Type d'événement, date(s) et adresse(s)

EHESS, Centre de la Vieille-Charité, salle B, 2 rue de la Charité 13002 Marseille

Séminaire "Interactions between Islamicate and Indic Societies in South and South-East Asia: Comparative Perspectives"

Satoshi Ogura (TUFS, Tokyo - prof. invité EHESS) & Volker Gottowik (Goethe Universität, Frankfurt)

Chercheur(s) associé(s) Aditia Gunawan Hélène Njoto
Mosquée Indonésie

Satoshi Ogura (Tokyo University of Foreign Sciences – professeur invite à l’EHESS), “Locating Farmulī’s Persian translation of the Laghuyogavāśiṣtha

 

In 1602, the same year with the assassination of the Mughal emperor’s closest confidant Abū al-Fażl, Akbar had the Muslim intellectual Farmulī produce a Persian translation of the Laghuyogavāsiṣṭha. This work is a Sanskrit philosophical text narrating the means to accomplish liberation in life (jīvanmukta) through dialogues between the prince Rama, the main role of the Sanskrit epic Rāmāyaṇa, and the sage Vasiṣṭha. Indeed, this Sanskrit work was once translated in 1597 by Niẓām al-Dīn Pānīpatī under the order of the prince Salīm. However, Akbar seemed to have an “own” translation. In this talk, I analyze the Akbar version’s commonality and originality compared with the Salīm version in translation strategies and interpretations of Sanskrit philosophical terms found in the original Laghuyogavāsiṣṭha.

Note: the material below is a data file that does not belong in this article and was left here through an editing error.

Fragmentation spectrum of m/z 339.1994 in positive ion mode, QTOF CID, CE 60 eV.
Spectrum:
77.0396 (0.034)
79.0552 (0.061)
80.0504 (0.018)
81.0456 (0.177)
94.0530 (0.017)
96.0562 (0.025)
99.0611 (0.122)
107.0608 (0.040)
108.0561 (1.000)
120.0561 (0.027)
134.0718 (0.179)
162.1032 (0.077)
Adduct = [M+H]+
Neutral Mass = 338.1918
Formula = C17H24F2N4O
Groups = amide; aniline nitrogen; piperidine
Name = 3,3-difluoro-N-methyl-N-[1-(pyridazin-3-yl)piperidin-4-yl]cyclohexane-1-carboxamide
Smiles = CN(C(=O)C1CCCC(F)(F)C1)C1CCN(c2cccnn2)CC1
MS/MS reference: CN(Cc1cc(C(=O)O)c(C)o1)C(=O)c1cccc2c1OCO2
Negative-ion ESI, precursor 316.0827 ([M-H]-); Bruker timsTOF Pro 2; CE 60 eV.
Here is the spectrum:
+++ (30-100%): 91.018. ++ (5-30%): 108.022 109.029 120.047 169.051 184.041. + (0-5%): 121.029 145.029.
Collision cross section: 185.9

Volker Gottowik (Goethe University Frankfurt), “Transgressive ritual practices: ‘Tantric fragments’ in the context of the Islamic veneration of saints in Central Java”

 

In Central Java, a number of pilgrimage sites exist that are visited by pilgrims of both sexes either to communicate with each other sexually or, in the case of male pilgrims, to have sexual contacts with prostitutes. These transgressive ritual practices have received widespread public attention in Indonesia since they became a mass phenomenon in the 1980s and 1990s. As these practices are clearly at odds with the value system of the majority society, some anthropologists trace them back to Indonesia’s Hindu-Buddhist past and especially to tantric currents. This talk examines the above mentioned transgressive ritual practices as "tantric fragments" that have lost their ideological dimension but are still productive in social and religious terms. It explores interactions between Muslim and Hindu-Buddhist environments and shows how these interactions contribute to the syncretic and pluralistic character of Indonesian society.